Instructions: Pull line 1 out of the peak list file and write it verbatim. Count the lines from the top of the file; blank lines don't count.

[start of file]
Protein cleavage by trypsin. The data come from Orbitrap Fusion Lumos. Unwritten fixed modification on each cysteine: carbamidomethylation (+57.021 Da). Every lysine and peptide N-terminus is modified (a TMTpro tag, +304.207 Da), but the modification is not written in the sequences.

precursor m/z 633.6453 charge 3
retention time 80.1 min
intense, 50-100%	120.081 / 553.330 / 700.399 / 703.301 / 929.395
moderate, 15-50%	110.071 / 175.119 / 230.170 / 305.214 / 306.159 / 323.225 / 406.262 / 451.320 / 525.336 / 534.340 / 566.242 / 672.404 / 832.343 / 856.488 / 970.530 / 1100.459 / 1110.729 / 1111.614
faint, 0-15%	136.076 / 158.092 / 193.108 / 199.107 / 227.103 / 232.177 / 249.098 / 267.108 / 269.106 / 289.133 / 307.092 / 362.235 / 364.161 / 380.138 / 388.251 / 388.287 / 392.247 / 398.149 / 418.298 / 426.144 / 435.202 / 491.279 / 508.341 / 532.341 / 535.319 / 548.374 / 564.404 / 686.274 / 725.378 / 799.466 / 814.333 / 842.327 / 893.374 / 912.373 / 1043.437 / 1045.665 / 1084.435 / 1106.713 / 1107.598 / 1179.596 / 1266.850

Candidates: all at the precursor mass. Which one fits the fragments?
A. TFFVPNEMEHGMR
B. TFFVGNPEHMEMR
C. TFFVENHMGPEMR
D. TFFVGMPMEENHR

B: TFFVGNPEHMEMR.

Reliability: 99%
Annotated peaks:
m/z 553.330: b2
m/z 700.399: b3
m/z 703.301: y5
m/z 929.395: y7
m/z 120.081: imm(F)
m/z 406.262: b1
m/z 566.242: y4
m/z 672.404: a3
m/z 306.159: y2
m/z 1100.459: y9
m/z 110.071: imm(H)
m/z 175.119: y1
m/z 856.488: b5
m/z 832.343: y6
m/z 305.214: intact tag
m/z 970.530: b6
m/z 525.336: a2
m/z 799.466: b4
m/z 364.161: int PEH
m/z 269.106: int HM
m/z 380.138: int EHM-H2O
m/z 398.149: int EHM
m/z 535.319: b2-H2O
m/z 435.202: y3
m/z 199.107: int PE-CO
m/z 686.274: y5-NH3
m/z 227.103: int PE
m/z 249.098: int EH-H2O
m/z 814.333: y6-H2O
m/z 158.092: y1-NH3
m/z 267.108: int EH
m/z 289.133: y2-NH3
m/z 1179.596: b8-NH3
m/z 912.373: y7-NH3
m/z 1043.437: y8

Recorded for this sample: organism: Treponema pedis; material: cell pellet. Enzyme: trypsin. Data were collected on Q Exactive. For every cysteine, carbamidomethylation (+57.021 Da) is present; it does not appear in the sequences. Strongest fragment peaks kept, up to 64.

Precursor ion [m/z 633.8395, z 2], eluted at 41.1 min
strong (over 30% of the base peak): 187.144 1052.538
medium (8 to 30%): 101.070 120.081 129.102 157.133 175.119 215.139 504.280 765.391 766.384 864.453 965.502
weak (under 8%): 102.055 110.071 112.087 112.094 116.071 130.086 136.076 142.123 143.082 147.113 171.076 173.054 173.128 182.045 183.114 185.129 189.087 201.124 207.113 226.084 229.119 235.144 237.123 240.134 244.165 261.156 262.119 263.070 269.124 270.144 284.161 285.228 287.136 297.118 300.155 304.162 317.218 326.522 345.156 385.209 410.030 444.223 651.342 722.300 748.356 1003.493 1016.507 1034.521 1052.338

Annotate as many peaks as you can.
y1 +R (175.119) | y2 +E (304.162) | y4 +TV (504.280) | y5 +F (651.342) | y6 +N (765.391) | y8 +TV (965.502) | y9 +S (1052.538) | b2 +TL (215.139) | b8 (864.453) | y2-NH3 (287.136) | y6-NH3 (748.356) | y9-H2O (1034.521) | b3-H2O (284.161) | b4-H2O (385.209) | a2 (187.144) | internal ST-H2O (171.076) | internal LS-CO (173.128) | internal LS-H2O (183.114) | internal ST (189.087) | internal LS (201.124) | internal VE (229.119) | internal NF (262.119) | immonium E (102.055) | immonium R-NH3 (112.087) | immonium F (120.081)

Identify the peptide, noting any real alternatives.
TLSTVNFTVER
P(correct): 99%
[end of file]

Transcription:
Protein cleavage by trypsin. The data come from Orbitrap Fusion Lumos. Unwritten fixed modification on each cysteine: carbamidomethylation (+57.021 Da). Every lysine and peptide N-terminus is modified (a TMTpro tag, +304.207 Da), but the modification is not written in the sequences.